Adhikari v. Daoud & Partners, No. 4:09-CV-1237 (S.D. Tex. Mar. 24, 2015) [click for opinion]
This dispute stems from allegations that a U.S.-based government contractor and its Jordan-based subcontractor engaged in a scheme to traffic Plaintiffs from Nepal to Iraq to serve as labor at a U.S. military facility serviced by the U.S.-based Defendant. In the process of the Jordan-based Defendant transporting Plaintiffs from Jordan to Iraq, twelve Plaintiffs were abducted by an insurgent group in Iraq and ultimately killed. The thirteenth Plaintiff, traveling separately, arrived at the U.S. military facility in Iraq, where he claimed he was forced to work against his will for approximately 15 months under the supervision of the U.S.-based Defendant.
The surviving Plaintiff and the family members of the deceased Plaintiffs brought suit against Defendants for claims under the Alien Tort Statute, 28 U.S.C. § 1350 (“ATS”) and the Trafficking Victims Protection Reauthorization Act, 22 U.S.C. §§ 7101, et seq. (“TVPRA”) in United States District Court in Houston, Texas. In separate orders, the district court granted summary judgment for Defendants on Plaintiffs’ ATS and TVPRA claims.
In its order granting summary judgment on the ATS claim, the court found that the U.S.-based Defendant’s corporate presence in the U.S. and its domestic conduct was insufficient to rebut the presumption against extraterritorial application of the ATS. The court concluded that Defendants were entitled to summary judgment on the ATS claim because all relevant conduct by Defendants occurred outside of the U.S. In a subsequent order, the court also found that the TVPRA had no extraterritorial application at the time of the alleged events. The court noted that Congress amended the TVPRA in 2008 to provide for extraterritorial application, but the relevant provision could not be applied retroactively to Defendants’ alleged conduct, all of which occurred prior to 2008.
Following entry of those orders, Plaintiffs moved the court for a rehearing and for leave to amend their complaint. With regard to their ATS claims, Plaintiffs argued that the district court misconstrued the presumption against extraterritoriality explained by the Supreme Court in Kiobel v. Royal Dutch Petroleum Company. Plaintiffs claimed that the district court had imposed a bright-line rule that would prohibit the extraterritorial application of the ATS in all cases. Plaintiffs emphasized the conclusion of Kiobel, which indicated that ATS claims could displace the “presumption against extraterritorial application” if the claims “touch and concern the territory of the United States . . . with sufficient force.”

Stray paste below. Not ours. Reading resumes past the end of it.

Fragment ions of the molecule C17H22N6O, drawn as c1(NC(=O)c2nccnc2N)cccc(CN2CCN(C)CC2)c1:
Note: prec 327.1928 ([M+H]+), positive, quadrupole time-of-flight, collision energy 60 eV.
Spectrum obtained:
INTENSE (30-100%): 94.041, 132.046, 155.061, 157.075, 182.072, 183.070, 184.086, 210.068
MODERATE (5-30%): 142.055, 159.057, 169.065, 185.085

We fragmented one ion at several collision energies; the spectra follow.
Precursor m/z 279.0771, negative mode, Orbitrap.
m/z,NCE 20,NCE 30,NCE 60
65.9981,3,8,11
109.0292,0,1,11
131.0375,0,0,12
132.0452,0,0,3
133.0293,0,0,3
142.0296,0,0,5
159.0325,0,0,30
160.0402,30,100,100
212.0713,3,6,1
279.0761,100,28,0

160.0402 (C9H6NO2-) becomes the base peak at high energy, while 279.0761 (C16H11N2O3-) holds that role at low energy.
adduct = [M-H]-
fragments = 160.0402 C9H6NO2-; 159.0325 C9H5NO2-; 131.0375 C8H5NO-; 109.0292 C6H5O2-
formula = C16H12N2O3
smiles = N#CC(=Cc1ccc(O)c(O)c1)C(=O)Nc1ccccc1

In denying Plaintiffs’ motion, the district court clarified that it did not embrace a bright-line rule, as alleged by Plaintiffs. Instead, the court stated that it followed the Supreme Court’s instruction that lower courts consider whether the alleged domestic conduct coincides with the focus of congressional concern. For the ATS, the focus of congressional concern is the alleged tort committed in violation of the law of nations or a treaty of the United States. In this case, the alleged tort at issue is human trafficking. The court found that all of the “relevant” conduct related to Plaintiffs’ allegations of human trafficking occurred outside the territory of the U.S. and that, therefore, Plaintiffs could not bring suit under the ATS.
The court explained that, contrary to Plaintiffs’ arguments, the U.S.-based Defendant’s U.S. citizenship did not obviate the extraterritorial analysis. The court further elaborated that the U.S.-based Defendant’s contract with the U.S. government was not sufficient to show a relevant connection to the territory of the U.S., that Plaintiffs’ emphasis on conduct that occurred at a U.S. military facility in Iraq exaggerated the purpose of the facility because it was not at the heart of their case, and that the court was not empowered to use the political branches’ condemnation of human trafficking to ignore territorial limits on enacted legislation. The court concluded that its original findings, that Defendants’ alleged relevant conduct occurred outside of the territory of the United States, had not been disturbed.
In reexamining its TVPRA order, the court also affirmed its ruling that Congress’ 2008 amendment providing for extraterritorial application of the TVPRA cannot be applied retroactively. The court explained that a nominally jurisdictional statute, such as the TVPRA, that necessarily affects the substantive rights of parties, cannot be categorized as mere procedure. Instead, it represents a substantive change in operative law and triggers a presumption against retroactive application.
Jonathan Rosamond of the Dallas office contributed to this summary.